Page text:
A project can be an application or a library and each project has a key called tags where we can associate one or more tags with a project.

In our example, we have a project for each of our applications and libraries:

This means we can use tags to associate metadata such as scope and type information with projects.

Because tags are primitive strings, the Enterprise Angular Monorepo Patterns book recommends a clever and concise way to use colons in tags to associate scope and type information with projects:

When we apply that strategy to our example, we get:

There are 2 ways to associate tags with an application or library:

  1. By editing nx.json and adding the tags manually to the tags property of your application or library.
  2. By specifying --tags when generating a new application or library:
    ng generate lib windows-ui-icons --tags=scope:windows,type:ui
    which automatically adds the tags to nx.json for us.

Make sure not to use spaces in tags so that your command does not break.

In ng generate lib windows-ui-icons --tags=scope: windows, the space between scope and windows would break the command.

Allright! We covered a lot already:

  • we learned that Nx provides us with a tslint rule nx-enforce-module-boundaries that allows us to define boundaries using tags
  • we learned that we can associate tags with an application or library via nx.json

Let’s apply this knowledge to our example and use tags to enforce constraints between our applications and libraries.

Configuring constraints

In the previous section, we already added tags to our applications and libraries to associate each project with a scope and type:

We can now use these tags to configure the boundaries between our applications and libraries via the nx-enforce-module-boundaries rule in tslint.json.

In Enterprise Angular Monorepo Patterns, the Nrwl team recommends the following constraints:

  1. App-specific libraries cannot depend on libraries from other applications.
    For example: scope:windows-desktop can only depend on scope:windows-desktop and scope:shared.
  2. Shared libraries cannot depend on app-specific libraries.
    For example: scope:shared cannot depend on scope:windows-desktop
  3. Ui libraries cannot depend on feature or data-access libraries.
  4. Util libraries can only depend on other util libraries.
  5. Data-access libraries cannot depend on feature or ui libraries.

For the sake of demonstration, let’s assume we want to apply these recommended constraints to our example applications and libraries.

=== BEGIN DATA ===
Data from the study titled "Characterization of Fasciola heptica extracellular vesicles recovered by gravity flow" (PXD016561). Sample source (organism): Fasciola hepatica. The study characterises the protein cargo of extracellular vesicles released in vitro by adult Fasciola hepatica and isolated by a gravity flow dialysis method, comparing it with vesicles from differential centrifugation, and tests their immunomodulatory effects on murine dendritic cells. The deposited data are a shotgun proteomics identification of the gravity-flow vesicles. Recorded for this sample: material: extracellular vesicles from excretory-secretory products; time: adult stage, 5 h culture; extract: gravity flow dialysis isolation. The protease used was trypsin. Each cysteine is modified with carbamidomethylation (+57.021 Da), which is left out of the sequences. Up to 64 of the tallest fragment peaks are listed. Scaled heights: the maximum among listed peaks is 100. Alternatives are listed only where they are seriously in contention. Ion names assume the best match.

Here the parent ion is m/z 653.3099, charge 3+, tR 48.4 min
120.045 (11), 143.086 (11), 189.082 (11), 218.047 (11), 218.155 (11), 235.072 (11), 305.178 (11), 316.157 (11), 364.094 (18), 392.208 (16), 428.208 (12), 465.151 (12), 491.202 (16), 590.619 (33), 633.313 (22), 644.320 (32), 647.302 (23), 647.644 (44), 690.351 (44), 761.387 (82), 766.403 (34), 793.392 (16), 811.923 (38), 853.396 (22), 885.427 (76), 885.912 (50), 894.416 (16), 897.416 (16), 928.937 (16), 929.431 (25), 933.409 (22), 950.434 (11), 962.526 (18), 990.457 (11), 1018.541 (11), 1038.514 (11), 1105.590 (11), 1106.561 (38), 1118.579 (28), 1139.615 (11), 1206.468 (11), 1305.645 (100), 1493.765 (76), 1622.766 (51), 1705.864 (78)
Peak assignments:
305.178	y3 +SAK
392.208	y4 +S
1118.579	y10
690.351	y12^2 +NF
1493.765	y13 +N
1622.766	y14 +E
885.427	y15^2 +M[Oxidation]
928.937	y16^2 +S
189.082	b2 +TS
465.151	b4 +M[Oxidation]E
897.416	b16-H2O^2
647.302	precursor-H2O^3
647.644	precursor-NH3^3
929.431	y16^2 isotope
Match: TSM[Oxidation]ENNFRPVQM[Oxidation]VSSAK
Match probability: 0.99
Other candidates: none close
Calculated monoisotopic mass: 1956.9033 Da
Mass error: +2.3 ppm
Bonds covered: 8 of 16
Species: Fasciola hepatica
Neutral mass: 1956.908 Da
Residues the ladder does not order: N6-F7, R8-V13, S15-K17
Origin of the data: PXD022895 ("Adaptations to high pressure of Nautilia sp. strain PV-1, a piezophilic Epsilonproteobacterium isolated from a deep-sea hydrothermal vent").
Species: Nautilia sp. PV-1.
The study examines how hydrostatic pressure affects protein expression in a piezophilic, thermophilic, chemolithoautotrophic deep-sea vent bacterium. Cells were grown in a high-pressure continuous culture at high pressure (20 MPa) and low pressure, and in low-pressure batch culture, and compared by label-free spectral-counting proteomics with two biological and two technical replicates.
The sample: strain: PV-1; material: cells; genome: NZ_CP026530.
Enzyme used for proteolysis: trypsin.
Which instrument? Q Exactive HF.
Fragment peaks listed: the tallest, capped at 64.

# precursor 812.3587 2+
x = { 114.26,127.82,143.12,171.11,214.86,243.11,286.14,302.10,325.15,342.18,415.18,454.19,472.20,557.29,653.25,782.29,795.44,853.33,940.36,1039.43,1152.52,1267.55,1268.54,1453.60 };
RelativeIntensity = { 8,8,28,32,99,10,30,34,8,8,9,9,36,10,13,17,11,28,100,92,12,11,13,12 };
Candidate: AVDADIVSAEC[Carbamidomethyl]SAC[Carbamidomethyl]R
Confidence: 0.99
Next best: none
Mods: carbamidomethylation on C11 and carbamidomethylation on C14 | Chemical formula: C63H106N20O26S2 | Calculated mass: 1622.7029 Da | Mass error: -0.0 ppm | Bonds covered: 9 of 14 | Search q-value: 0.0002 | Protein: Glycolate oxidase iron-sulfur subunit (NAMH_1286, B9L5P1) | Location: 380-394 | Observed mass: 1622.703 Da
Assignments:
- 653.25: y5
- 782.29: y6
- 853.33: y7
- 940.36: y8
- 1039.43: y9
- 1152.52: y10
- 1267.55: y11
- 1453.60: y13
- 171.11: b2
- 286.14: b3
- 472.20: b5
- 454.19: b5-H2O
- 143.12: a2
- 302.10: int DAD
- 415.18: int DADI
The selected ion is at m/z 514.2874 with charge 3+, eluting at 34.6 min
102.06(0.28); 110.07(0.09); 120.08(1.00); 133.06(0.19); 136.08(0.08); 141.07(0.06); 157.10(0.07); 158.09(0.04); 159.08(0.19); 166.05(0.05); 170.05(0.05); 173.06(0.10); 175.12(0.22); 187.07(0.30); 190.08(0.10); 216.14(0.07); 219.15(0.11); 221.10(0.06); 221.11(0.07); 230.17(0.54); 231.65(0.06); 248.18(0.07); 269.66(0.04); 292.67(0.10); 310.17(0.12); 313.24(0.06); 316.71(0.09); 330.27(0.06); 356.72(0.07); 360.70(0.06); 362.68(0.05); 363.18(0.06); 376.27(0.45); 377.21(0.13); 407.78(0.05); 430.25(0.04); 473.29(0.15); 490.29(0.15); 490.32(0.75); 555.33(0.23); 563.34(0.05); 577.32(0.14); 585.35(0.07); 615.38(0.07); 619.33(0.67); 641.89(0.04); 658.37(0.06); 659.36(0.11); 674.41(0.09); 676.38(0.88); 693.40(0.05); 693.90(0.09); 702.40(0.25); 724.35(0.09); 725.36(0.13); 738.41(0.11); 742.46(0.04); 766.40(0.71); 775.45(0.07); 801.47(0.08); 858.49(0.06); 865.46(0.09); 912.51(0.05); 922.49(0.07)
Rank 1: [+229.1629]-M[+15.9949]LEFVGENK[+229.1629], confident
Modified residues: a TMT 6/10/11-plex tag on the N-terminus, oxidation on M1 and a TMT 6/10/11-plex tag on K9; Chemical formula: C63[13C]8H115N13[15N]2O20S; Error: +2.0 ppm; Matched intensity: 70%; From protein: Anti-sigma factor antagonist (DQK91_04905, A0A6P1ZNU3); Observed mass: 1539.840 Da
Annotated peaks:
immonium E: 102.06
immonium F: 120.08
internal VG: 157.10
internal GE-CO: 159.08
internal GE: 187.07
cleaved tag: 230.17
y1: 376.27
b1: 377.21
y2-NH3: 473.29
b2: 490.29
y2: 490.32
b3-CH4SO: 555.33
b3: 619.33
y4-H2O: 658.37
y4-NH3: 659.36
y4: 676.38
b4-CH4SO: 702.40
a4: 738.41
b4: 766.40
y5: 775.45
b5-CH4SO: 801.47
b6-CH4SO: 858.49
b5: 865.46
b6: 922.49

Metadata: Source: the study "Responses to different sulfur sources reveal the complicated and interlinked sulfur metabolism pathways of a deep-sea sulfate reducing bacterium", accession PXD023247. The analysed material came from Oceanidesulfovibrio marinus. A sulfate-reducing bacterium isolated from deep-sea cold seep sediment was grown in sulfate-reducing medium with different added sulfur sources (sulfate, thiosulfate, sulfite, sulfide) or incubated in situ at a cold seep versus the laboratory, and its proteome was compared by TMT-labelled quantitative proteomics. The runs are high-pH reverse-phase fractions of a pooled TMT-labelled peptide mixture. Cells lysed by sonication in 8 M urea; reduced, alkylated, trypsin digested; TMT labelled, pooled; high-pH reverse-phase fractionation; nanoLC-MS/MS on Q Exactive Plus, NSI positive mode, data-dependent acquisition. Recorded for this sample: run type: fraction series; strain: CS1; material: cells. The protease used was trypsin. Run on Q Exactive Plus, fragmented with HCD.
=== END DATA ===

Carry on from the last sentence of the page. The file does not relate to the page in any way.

Let’s start by defining boundaries between our different scopes:

We can read the scope constraints as follows:

  • applications and libraries in scope electron can only consume libraries from scope shared and electron
  • applications and libraries in scope shared can only consume libraries from scope shared
  • applications and libraries in scope web can only consume libraries from scope shared and web
  • applications and libraries in scope windows can only consume libraries from scope shared and windows
  • applications and libraries in scope windows-desktop can only consume libraries from scope shared, windows and windows-desktop
  • applications and libraries in scope windows-mobile can only consume libraries from scope shared, windows and windows-mobile

Next, let’s add additional boundaries between types:

We can read the type constraints as follows:

  • libraries of type data-access can only consume libraries of type data-access and util
  • libraries of type ui can only consume libraries of type ui and util
  • libraries of type util can only consume libraries of type util

When we combine our constraints by scope and type, the nx-enforce-module-boundaries rule in tslint.json looks like this:

Awesome! Now that we have our configuration in place, it’s time to try it out!

Running

To check all applications and libraries, run:

$ ng lint

To check only the applications and libraries that are affected by your current changes, run:

$ npm run affected:lint

As soon as a boundary is violated against, the lint rule will safely report it.

For example, if a file in the web-app scope imports a resource from the windows scope:

then running $ npm run affected:lint immediately detects and reports the issue:

TSLint: A project tagged with “scope:web-app” can only depend on libs tagged with “scope:web-app”, “scope:shared”(nx-enforce-module-boundaries)

If you have access to a CI tool, you can automate this task and never allow boundary violations to be merged in your codebase again. Hurray!

In addition, modern code editors and IDEs such as VS Code and WebStorm are equipped to understand TSLint rules and can report violations right inside your editor so that you get live feedback when a violation is made:

How sweet is that!

Summary

When developing multiple applications and libraries in a monorepo, it can be surprisingly difficult to name libraries in such a way that all team members can easily find them and know immediately whether or not the library can be consumed.

Organizing libraries by scope and type is a mechanism that helps us conquer that challenge and offers many immediate team-wide benefits.

As a safety-net against unintended boundary violations, Nx provides us with an awesome code analysis tool that allows us to verify whether all applications and libraries in our monorepo truly honor our boundaries.

In this article, we learned:

  • what tags are and how they can be used to tag applications and libraries by scope and type via nx.json
  • that Nx provides us with a flexible TSLint rule nx-enforce-module-boundaries to define boundaries between applications and libraries using tags
  • how to translate the recommended constraints from Nrwl’s Enterprise Angular Monorepo Patterns into a TSLint rule
  • that running $ ng lint checks all applications and libraries and that running $ npm run affected:lint checks only the applications and libraries that are affected by our current changes

Armed with this knowledge, you can now safely protect your monorepo from boundary violations and rest assured that no unintended violations creep into your code.

Because a well-defined organization of your monorepo truly matters!

Have a great one!

Product & Engineering at Showpad